The Discreet Bourgeois

Possessed by an urgency to make sure all this stuff I love doesn't just disappear

The Last Ten Films I’ve Seen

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  1. Japanese Girls At The Harbor (Hiroshi Shimizu)
  2. Monte Carlo (Ernst  Lubitsch)
  3. Side Effects (Steven Soderbergh)
  4. A Fistful of Dollars (Sergio Leone)
  5. Procès de Jeanne d’Arc (Robert Bresson)
  6. Smashing The Rackets (Lew Landers)
  7. The Scarlet Letter (Victor Sjöström)
  8. Crack-up (Irving Reis)
  9. Pickpocket (Robert Bresson)
  10. Un condamné à mort s’est échappé (Robert Bresson)

 

Thoughts on Bresson: In the study of languages the term ‘isolate’ refers to a language that does not seem to have connections to any other known languages. Basque and Korean are examples. They are akin to other languages in that they use spoken sounds to communicate ideas, and there is some kind of grammar, but the similarities end there.  One could say that the films of Robert Bresson are ‘isolates’.  Yes,  editing, lighting, acting are all part of their makeup, but the similarities end there. The gorgeous austerity underneath which is a powerful tensile strength make these films like no other. The use of the music of Lully or Mozart underscore the classical rigor. The use of non-professional actors give the films their own patina. But more than anything it is the unflinching moral examination of the characters and their situations that make these films ‘isolates’. Usually his films are referred to as ‘rigorous’ which is a way of saying ‘I know I should be admiring this but it is really too dull’.  Au contraire.   The  austerity and rigor of the films are always in the service of the message, yet do not undermine their immediacy. Un condamné à mort s’est échappé  is as thrilling an escape film as any you can think of, but through the lens of Bresson’s rigorous moral examination, it is so much more. The redemption at the end of Pickpocket is profoundly moving because it does not preach. It grows organically out of the life of the young man we have been observing for the past hour and a half.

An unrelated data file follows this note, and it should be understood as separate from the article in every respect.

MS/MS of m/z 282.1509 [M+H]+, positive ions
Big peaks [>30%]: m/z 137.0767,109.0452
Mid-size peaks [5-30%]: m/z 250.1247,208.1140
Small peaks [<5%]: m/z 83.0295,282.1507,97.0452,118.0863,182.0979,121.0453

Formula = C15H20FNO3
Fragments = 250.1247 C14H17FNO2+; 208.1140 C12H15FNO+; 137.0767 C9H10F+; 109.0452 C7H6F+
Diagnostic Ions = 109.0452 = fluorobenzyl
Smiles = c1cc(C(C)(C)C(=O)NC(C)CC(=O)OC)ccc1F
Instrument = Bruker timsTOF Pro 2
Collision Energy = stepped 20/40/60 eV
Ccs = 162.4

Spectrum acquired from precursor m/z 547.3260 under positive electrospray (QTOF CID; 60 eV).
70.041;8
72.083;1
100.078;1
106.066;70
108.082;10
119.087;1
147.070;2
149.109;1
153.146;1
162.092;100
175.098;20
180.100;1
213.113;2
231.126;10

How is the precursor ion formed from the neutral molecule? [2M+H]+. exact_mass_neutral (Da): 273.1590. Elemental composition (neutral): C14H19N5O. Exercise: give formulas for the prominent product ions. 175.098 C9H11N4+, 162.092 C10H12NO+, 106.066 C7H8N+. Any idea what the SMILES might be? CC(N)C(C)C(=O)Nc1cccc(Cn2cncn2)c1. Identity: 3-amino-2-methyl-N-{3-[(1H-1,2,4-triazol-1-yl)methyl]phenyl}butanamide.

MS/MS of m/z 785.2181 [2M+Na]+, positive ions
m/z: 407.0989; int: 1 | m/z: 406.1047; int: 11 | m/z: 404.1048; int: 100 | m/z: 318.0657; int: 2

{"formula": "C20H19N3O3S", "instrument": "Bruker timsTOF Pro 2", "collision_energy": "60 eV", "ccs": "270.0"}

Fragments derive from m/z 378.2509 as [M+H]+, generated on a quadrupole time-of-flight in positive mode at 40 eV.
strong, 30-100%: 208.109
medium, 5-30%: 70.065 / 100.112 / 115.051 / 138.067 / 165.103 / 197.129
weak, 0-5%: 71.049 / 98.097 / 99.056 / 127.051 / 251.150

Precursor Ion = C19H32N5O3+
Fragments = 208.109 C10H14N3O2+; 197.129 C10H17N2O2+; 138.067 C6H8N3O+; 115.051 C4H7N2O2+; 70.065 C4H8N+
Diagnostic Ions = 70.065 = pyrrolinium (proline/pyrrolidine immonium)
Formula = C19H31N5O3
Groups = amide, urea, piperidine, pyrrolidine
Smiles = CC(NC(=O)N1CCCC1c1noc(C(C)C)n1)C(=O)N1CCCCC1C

2 thoughts on “The Last Ten Films I’ve Seen

  1. Love your thoughts on Bresson, one of my all time favorites. Can’t wait for the new Critierion Blu-ray of A Man Escaped.

  2. I just finished watching it this morning for the first time and was blown away. Turner Classic Movies showed a bunch of them a few months ago so I am filling in a very necessary corner of my film knowledge. Looking forward to rewatching ‘L’argent’ which I have not seen since it first came out.

    I read your remarks about Bergman and why he doesn’t make your Top Directors of All Times list. In many ways, although he and Bresson deal with the same metaphysical issues they are so different. The cleanness of Bresson inspires me so. I love formalism, especially formalism with great heart, which I think is what we have here, no?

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